It is worth noting that bodybuilders are basically training themselves to store excess protein calories in the form of hypertrophied muscles. There are 'non-active' forms of protein in the body, collagen for instance, that could be expanded as a means of excess protein storage, I think this would basically replicate excess adipose tissue in that you could store large amounts of collagen in the same areas you do fat. It is important to realize that abnormal protein build-up can be fatal, like in the case of amyloidosis or kidney damage. Adipose tissue is accumulated in specialized adipocytes, so you would probably need "collagenocytes" or "proteinocytes" to store excess protein safely and start the metabolic breakdown (into glucose) when necessary. You can probably do the same thing with glucose.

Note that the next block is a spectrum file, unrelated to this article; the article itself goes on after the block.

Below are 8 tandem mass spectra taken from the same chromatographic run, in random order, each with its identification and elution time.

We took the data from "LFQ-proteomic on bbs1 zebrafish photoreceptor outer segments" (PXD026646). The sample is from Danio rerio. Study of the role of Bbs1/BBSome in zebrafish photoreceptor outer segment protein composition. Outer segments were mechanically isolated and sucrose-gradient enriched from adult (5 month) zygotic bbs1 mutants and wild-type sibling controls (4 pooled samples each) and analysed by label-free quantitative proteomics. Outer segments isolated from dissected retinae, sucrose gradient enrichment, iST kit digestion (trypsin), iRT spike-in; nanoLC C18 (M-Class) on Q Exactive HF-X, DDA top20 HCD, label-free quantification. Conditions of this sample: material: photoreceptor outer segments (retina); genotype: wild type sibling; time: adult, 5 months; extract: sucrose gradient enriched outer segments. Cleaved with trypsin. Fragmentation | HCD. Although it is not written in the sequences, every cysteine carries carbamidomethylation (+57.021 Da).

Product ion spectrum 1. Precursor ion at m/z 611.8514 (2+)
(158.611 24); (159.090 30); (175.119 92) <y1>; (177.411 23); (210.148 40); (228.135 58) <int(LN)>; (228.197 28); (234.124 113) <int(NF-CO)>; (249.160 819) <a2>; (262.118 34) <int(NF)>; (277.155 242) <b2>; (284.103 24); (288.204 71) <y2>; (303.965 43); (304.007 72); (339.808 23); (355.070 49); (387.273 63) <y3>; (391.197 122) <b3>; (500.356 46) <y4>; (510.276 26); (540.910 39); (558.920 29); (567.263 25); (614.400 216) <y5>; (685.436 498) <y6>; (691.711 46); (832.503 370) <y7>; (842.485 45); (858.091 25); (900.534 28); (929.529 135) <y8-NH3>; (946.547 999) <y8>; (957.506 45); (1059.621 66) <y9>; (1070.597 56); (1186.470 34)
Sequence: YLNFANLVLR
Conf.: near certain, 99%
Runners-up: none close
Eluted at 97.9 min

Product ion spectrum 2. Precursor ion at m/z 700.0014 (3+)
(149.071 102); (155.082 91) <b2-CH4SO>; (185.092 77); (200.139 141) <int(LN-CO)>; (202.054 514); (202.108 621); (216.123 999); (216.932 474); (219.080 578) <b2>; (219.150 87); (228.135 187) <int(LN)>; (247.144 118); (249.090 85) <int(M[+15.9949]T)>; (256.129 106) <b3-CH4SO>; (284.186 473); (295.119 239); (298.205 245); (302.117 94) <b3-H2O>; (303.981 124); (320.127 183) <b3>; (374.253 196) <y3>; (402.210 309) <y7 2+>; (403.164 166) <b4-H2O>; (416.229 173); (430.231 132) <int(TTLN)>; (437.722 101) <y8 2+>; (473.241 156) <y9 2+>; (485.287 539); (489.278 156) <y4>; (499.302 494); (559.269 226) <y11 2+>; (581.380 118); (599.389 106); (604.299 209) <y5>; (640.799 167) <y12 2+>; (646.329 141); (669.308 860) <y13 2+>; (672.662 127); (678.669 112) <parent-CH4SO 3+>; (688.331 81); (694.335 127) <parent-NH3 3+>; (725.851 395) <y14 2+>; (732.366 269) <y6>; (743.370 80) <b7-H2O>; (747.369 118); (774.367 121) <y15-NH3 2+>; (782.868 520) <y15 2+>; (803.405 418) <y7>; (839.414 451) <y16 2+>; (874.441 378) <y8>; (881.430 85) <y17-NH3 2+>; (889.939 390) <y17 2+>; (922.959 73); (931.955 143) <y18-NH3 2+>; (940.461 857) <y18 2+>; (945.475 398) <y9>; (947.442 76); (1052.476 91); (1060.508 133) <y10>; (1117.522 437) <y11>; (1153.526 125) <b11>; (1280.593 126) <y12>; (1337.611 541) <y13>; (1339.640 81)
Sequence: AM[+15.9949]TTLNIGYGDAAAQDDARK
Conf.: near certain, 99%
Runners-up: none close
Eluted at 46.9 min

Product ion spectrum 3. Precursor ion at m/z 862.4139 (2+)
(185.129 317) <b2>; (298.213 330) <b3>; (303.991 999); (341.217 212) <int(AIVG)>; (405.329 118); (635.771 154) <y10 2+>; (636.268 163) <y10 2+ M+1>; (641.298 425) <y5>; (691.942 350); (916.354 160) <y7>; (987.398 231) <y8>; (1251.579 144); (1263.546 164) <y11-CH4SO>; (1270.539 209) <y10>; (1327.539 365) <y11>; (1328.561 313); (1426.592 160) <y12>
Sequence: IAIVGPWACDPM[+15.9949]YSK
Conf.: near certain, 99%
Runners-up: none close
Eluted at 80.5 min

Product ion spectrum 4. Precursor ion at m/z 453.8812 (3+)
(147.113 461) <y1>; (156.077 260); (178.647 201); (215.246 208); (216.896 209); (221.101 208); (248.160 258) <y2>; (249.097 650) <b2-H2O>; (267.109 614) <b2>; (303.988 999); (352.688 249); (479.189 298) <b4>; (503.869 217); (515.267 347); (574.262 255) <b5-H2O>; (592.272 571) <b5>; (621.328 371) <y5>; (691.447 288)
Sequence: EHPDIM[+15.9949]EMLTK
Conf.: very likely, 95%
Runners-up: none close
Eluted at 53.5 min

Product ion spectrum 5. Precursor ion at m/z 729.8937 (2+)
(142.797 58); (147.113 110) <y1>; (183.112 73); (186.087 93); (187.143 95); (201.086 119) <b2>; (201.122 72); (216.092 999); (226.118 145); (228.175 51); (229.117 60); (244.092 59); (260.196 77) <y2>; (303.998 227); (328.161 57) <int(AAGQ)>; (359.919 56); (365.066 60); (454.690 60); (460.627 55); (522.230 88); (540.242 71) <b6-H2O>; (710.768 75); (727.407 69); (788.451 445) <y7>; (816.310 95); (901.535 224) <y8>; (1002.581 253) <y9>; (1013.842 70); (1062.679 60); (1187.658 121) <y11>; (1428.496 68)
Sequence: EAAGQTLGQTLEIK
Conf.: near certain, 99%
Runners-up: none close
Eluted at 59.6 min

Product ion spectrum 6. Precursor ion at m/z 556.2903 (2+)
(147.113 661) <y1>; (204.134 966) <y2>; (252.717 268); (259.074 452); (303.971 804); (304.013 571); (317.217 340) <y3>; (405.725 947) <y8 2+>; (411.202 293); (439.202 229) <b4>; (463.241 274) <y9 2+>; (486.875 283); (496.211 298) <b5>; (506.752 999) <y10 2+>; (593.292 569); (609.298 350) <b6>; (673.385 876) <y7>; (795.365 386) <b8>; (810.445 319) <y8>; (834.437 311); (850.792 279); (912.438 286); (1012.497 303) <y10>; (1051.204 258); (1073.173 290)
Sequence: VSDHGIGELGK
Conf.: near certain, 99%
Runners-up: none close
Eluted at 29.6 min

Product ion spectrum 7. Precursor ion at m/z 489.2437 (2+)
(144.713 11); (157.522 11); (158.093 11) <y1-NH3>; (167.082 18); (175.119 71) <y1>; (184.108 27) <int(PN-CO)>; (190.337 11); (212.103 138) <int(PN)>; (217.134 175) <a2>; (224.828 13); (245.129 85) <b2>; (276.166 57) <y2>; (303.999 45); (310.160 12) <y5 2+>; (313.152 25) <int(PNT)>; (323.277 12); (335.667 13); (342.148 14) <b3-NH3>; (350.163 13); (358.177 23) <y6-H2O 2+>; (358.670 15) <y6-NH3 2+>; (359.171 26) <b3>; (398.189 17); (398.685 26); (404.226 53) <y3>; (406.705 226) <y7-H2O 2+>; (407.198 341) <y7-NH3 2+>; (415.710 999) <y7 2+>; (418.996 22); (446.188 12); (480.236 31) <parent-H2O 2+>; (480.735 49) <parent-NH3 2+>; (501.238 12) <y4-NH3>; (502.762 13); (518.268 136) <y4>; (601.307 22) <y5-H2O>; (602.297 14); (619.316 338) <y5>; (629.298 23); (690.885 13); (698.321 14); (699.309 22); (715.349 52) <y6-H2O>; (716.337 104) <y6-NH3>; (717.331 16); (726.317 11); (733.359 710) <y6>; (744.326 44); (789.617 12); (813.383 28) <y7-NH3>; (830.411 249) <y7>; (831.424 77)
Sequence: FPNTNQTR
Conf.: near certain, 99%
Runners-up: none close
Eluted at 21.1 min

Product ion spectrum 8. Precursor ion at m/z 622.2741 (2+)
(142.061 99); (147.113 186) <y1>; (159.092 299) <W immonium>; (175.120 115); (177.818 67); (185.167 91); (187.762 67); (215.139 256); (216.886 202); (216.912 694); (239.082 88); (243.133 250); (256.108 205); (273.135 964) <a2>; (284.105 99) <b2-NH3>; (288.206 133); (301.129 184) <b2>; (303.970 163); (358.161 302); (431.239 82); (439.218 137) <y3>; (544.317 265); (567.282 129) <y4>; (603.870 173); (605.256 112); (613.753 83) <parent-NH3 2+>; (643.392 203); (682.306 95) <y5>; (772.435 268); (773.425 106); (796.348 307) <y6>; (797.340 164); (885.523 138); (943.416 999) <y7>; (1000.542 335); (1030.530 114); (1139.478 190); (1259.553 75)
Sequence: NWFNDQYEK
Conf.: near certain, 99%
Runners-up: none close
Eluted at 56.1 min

As to why we don't already have this capability, there are probably advantages to just having large scale fat storage instead of protein (outside of muscle hypertrophy) and glucose/glycogen. Temperature regulation, vitamin storage, water requirements, dietary availability, and ease of utilization all probably contribute. The obesity we see today is probably unique to just the last few millennia with easy access to high carb diets provided by agriculture. Caloric excess from plant based sources was probably a rare thing with human cultures prior to that innovation (versus gorging on fat and protein from a large animal kill).